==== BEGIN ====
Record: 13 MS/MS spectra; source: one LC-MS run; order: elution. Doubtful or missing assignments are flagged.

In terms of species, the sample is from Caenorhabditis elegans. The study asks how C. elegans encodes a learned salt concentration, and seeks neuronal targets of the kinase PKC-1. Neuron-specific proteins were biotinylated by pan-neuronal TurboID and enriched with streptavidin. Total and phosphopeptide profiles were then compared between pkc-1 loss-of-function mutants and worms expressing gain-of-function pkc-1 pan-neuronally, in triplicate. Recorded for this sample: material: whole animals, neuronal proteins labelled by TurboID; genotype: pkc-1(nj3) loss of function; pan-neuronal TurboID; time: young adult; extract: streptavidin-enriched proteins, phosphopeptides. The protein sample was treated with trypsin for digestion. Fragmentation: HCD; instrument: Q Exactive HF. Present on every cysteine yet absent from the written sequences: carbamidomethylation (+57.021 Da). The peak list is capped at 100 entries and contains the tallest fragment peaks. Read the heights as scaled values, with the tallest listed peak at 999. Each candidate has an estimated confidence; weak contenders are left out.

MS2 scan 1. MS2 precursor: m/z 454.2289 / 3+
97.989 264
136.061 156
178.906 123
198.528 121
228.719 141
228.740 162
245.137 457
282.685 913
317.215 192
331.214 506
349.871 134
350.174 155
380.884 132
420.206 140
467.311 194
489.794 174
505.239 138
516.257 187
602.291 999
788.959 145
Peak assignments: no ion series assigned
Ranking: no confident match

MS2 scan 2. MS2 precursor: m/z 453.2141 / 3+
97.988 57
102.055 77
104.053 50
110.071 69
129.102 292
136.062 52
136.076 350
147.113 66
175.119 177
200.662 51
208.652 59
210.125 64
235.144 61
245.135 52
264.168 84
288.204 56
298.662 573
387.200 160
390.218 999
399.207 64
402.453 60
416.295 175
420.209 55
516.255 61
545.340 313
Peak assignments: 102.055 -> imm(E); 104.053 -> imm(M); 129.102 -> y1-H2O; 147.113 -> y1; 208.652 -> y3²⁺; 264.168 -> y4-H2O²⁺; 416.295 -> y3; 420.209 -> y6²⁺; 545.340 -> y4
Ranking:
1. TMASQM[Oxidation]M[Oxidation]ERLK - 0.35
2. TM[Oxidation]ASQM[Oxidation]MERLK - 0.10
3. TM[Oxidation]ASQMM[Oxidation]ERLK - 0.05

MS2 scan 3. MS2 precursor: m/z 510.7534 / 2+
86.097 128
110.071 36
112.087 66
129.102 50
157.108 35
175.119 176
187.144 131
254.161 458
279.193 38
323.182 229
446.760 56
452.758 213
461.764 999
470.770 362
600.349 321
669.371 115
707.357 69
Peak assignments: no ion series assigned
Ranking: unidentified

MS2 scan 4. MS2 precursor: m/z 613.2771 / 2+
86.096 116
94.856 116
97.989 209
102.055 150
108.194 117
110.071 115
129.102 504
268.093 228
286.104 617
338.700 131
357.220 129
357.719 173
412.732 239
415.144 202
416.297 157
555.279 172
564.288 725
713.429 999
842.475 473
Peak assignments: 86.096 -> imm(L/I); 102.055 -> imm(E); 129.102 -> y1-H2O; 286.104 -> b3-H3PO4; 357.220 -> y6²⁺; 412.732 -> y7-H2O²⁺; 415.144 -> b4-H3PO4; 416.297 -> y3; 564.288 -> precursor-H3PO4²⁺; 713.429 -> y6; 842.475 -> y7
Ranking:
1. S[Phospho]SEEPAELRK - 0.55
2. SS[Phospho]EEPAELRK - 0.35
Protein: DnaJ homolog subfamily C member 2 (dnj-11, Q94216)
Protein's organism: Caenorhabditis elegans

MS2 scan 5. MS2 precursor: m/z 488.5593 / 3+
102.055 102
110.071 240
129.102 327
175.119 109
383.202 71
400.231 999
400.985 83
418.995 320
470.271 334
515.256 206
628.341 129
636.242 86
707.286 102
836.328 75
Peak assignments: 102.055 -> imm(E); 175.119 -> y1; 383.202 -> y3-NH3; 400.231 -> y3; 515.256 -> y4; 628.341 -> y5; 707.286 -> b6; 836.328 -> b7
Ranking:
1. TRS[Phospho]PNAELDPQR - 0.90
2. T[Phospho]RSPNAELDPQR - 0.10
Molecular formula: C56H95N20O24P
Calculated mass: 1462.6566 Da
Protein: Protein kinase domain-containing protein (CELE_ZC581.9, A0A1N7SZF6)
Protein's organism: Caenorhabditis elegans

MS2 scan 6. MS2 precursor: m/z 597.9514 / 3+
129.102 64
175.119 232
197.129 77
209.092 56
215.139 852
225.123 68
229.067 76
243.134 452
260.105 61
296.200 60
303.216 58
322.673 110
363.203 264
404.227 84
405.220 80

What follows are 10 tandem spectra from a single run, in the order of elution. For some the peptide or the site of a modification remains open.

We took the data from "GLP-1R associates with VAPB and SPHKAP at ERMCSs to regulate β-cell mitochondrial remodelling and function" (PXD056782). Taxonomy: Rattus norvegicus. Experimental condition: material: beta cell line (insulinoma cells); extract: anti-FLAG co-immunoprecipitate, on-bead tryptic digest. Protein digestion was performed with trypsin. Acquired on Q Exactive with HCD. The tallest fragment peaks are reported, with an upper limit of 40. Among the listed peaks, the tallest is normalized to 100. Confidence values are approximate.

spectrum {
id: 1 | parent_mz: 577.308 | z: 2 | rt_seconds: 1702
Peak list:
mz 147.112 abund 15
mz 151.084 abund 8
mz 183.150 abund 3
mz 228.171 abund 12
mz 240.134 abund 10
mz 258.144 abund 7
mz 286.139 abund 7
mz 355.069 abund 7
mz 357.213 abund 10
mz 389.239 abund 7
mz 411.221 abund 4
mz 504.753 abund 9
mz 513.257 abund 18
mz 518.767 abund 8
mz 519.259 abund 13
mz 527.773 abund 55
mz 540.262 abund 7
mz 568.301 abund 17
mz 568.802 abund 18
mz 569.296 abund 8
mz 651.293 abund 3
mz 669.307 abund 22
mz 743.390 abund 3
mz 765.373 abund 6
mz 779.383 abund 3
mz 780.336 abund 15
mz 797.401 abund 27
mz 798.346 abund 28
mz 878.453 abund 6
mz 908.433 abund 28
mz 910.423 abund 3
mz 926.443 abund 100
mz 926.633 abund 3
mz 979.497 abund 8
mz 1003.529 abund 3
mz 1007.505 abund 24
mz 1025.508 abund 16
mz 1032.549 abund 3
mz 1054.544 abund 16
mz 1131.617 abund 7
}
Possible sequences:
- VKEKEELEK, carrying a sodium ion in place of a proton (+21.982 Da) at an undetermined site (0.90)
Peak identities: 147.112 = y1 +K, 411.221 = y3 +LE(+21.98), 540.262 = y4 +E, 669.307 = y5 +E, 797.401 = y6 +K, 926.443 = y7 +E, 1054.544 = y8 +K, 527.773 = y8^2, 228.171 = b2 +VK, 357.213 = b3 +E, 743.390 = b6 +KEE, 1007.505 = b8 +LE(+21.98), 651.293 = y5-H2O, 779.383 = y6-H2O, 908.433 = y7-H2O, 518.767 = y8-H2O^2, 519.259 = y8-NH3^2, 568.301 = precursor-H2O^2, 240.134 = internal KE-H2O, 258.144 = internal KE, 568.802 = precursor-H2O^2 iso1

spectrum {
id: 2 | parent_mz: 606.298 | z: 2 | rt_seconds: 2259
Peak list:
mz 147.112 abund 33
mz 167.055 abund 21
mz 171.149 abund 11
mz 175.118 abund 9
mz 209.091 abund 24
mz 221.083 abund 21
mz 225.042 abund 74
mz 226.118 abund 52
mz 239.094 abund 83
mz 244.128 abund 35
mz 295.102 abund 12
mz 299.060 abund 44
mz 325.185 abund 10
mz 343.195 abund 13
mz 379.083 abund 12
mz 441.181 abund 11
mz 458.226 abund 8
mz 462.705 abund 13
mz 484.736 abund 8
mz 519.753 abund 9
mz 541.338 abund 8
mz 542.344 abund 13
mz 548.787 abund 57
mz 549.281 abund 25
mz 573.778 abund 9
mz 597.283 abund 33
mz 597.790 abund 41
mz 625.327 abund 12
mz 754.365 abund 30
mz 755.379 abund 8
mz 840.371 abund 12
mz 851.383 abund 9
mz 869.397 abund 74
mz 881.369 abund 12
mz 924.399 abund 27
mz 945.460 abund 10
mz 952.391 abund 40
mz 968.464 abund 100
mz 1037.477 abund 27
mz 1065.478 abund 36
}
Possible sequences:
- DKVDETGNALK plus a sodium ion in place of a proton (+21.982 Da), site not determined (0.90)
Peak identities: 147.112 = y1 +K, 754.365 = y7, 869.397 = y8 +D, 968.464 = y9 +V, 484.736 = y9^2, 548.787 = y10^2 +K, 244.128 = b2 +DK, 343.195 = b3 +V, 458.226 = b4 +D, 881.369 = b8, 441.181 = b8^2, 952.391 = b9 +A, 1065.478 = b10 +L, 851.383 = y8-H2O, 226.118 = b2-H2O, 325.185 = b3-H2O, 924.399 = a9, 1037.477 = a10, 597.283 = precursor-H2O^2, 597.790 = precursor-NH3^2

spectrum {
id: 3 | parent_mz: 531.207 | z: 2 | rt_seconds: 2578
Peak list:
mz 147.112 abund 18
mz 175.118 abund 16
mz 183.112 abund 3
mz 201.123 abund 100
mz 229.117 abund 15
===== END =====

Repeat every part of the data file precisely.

Record: 13 MS/MS spectra; source: one LC-MS run; order: elution. Doubtful or missing assignments are flagged.

In terms of species, the sample is from Caenorhabditis elegans. The study asks how C. elegans encodes a learned salt concentration, and seeks neuronal targets of the kinase PKC-1. Neuron-specific proteins were biotinylated by pan-neuronal TurboID and enriched with streptavidin. Total and phosphopeptide profiles were then compared between pkc-1 loss-of-function mutants and worms expressing gain-of-function pkc-1 pan-neuronally, in triplicate. Recorded for this sample: material: whole animals, neuronal proteins labelled by TurboID; genotype: pkc-1(nj3) loss of function; pan-neuronal TurboID; time: young adult; extract: streptavidin-enriched proteins, phosphopeptides. The protein sample was treated with trypsin for digestion. Fragmentation: HCD; instrument: Q Exactive HF. Present on every cysteine yet absent from the written sequences: carbamidomethylation (+57.021 Da). The peak list is capped at 100 entries and contains the tallest fragment peaks. Read the heights as scaled values, with the tallest listed peak at 999. Each candidate has an estimated confidence; weak contenders are left out.

MS2 scan 1. MS2 precursor: m/z 454.2289 / 3+
97.989 264
136.061 156
178.906 123
198.528 121
228.719 141
228.740 162
245.137 457
282.685 913
317.215 192
331.214 506
349.871 134
350.174 155
380.884 132
420.206 140
467.311 194
489.794 174
505.239 138
516.257 187
602.291 999
788.959 145
Peak assignments: no ion series assigned
Ranking: no confident match

MS2 scan 2. MS2 precursor: m/z 453.2141 / 3+
97.988 57
102.055 77
104.053 50
110.071 69
129.102 292
136.062 52
136.076 350
147.113 66
175.119 177
200.662 51
208.652 59
210.125 64
235.144 61
245.135 52
264.168 84
288.204 56
298.662 573
387.200 160
390.218 999
399.207 64
402.453 60
416.295 175
420.209 55
516.255 61
545.340 313
Peak assignments: 102.055 -> imm(E); 104.053 -> imm(M); 129.102 -> y1-H2O; 147.113 -> y1; 208.652 -> y3²⁺; 264.168 -> y4-H2O²⁺; 416.295 -> y3; 420.209 -> y6²⁺; 545.340 -> y4
Ranking:
1. TMASQM[Oxidation]M[Oxidation]ERLK - 0.35
2. TM[Oxidation]ASQM[Oxidation]MERLK - 0.10
3. TM[Oxidation]ASQMM[Oxidation]ERLK - 0.05

MS2 scan 3. MS2 precursor: m/z 510.7534 / 2+
86.097 128
110.071 36
112.087 66
129.102 50
157.108 35
175.119 176
187.144 131
254.161 458
279.193 38
323.182 229
446.760 56
452.758 213
461.764 999
470.770 362
600.349 321
669.371 115
707.357 69
Peak assignments: no ion series assigned
Ranking: unidentified

MS2 scan 4. MS2 precursor: m/z 613.2771 / 2+
86.096 116
94.856 116
97.989 209
102.055 150
108.194 117
110.071 115
129.102 504
268.093 228
286.104 617
338.700 131
357.220 129
357.719 173
412.732 239
415.144 202
416.297 157
555.279 172
564.288 725
713.429 999
842.475 473
Peak assignments: 86.096 -> imm(L/I); 102.055 -> imm(E); 129.102 -> y1-H2O; 286.104 -> b3-H3PO4; 357.220 -> y6²⁺; 412.732 -> y7-H2O²⁺; 415.144 -> b4-H3PO4; 416.297 -> y3; 564.288 -> precursor-H3PO4²⁺; 713.429 -> y6; 842.475 -> y7
Ranking:
1. S[Phospho]SEEPAELRK - 0.55
2. SS[Phospho]EEPAELRK - 0.35
Protein: DnaJ homolog subfamily C member 2 (dnj-11, Q94216)
Protein's organism: Caenorhabditis elegans

MS2 scan 5. MS2 precursor: m/z 488.5593 / 3+
102.055 102
110.071 240
129.102 327
175.119 109
383.202 71
400.231 999
400.985 83
418.995 320
470.271 334
515.256 206
628.341 129
636.242 86
707.286 102
836.328 75
Peak assignments: 102.055 -> imm(E); 175.119 -> y1; 383.202 -> y3-NH3; 400.231 -> y3; 515.256 -> y4; 628.341 -> y5; 707.286 -> b6; 836.328 -> b7
Ranking:
1. TRS[Phospho]PNAELDPQR - 0.90
2. T[Phospho]RSPNAELDPQR - 0.10
Molecular formula: C56H95N20O24P
Calculated mass: 1462.6566 Da
Protein: Protein kinase domain-containing protein (CELE_ZC581.9, A0A1N7SZF6)
Protein's organism: Caenorhabditis elegans

MS2 scan 6. MS2 precursor: m/z 597.9514 / 3+
129.102 64
175.119 232
197.129 77
209.092 56
215.139 852
225.123 68
229.067 76
243.134 452
260.105 61
296.200 60
303.216 58
322.673 110
363.203 264
404.227 84
405.220 80

What follows are 10 tandem spectra from a single run, in the order of elution. For some the peptide or the site of a modification remains open.

We took the data from "GLP-1R associates with VAPB and SPHKAP at ERMCSs to regulate β-cell mitochondrial remodelling and function" (PXD056782). Taxonomy: Rattus norvegicus. Experimental condition: material: beta cell line (insulinoma cells); extract: anti-FLAG co-immunoprecipitate, on-bead tryptic digest. Protein digestion was performed with trypsin. Acquired on Q Exactive with HCD. The tallest fragment peaks are reported, with an upper limit of 40. Among the listed peaks, the tallest is normalized to 100. Confidence values are approximate.

spectrum {
id: 1 | parent_mz: 577.308 | z: 2 | rt_seconds: 1702
Peak list:
mz 147.112 abund 15
mz 151.084 abund 8
mz 183.150 abund 3
mz 228.171 abund 12
mz 240.134 abund 10
mz 258.144 abund 7
mz 286.139 abund 7
mz 355.069 abund 7
mz 357.213 abund 10
mz 389.239 abund 7
mz 411.221 abund 4
mz 504.753 abund 9
mz 513.257 abund 18
mz 518.767 abund 8
mz 519.259 abund 13
mz 527.773 abund 55
mz 540.262 abund 7
mz 568.301 abund 17
mz 568.802 abund 18
mz 569.296 abund 8
mz 651.293 abund 3
mz 669.307 abund 22
mz 743.390 abund 3
mz 765.373 abund 6
mz 779.383 abund 3
mz 780.336 abund 15
mz 797.401 abund 27
mz 798.346 abund 28
mz 878.453 abund 6
mz 908.433 abund 28
mz 910.423 abund 3
mz 926.443 abund 100
mz 926.633 abund 3
mz 979.497 abund 8
mz 1003.529 abund 3
mz 1007.505 abund 24
mz 1025.508 abund 16
mz 1032.549 abund 3
mz 1054.544 abund 16
mz 1131.617 abund 7
}
Possible sequences:
- VKEKEELEK, carrying a sodium ion in place of a proton (+21.982 Da) at an undetermined site (0.90)
Peak identities: 147.112 = y1 +K, 411.221 = y3 +LE(+21.98), 540.262 = y4 +E, 669.307 = y5 +E, 797.401 = y6 +K, 926.443 = y7 +E, 1054.544 = y8 +K, 527.773 = y8^2, 228.171 = b2 +VK, 357.213 = b3 +E, 743.390 = b6 +KEE, 1007.505 = b8 +LE(+21.98), 651.293 = y5-H2O, 779.383 = y6-H2O, 908.433 = y7-H2O, 518.767 = y8-H2O^2, 519.259 = y8-NH3^2, 568.301 = precursor-H2O^2, 240.134 = internal KE-H2O, 258.144 = internal KE, 568.802 = precursor-H2O^2 iso1

spectrum {
id: 2 | parent_mz: 606.298 | z: 2 | rt_seconds: 2259
Peak list:
mz 147.112 abund 33
mz 167.055 abund 21
mz 171.149 abund 11
mz 175.118 abund 9
mz 209.091 abund 24
mz 221.083 abund 21
mz 225.042 abund 74
mz 226.118 abund 52
mz 239.094 abund 83
mz 244.128 abund 35
mz 295.102 abund 12
mz 299.060 abund 44
mz 325.185 abund 10
mz 343.195 abund 13
mz 379.083 abund 12
mz 441.181 abund 11
mz 458.226 abund 8
mz 462.705 abund 13
mz 484.736 abund 8
mz 519.753 abund 9
mz 541.338 abund 8
mz 542.344 abund 13
mz 548.787 abund 57
mz 549.281 abund 25
mz 573.778 abund 9
mz 597.283 abund 33
mz 597.790 abund 41
mz 625.327 abund 12
mz 754.365 abund 30
mz 755.379 abund 8
mz 840.371 abund 12
mz 851.383 abund 9
mz 869.397 abund 74
mz 881.369 abund 12
mz 924.399 abund 27
mz 945.460 abund 10
mz 952.391 abund 40
mz 968.464 abund 100
mz 1037.477 abund 27
mz 1065.478 abund 36
}
Possible sequences:
- DKVDETGNALK plus a sodium ion in place of a proton (+21.982 Da), site not determined (0.90)
Peak identities: 147.112 = y1 +K, 754.365 = y7, 869.397 = y8 +D, 968.464 = y9 +V, 484.736 = y9^2, 548.787 = y10^2 +K, 244.128 = b2 +DK, 343.195 = b3 +V, 458.226 = b4 +D, 881.369 = b8, 441.181 = b8^2, 952.391 = b9 +A, 1065.478 = b10 +L, 851.383 = y8-H2O, 226.118 = b2-H2O, 325.185 = b3-H2O, 924.399 = a9, 1037.477 = a10, 597.283 = precursor-H2O^2, 597.790 = precursor-NH3^2

spectrum {
id: 3 | parent_mz: 531.207 | z: 2 | rt_seconds: 2578
Peak list:
mz 147.112 abund 18
mz 175.118 abund 16
mz 183.112 abund 3
mz 201.123 abund 100
mz 229.117 abund 15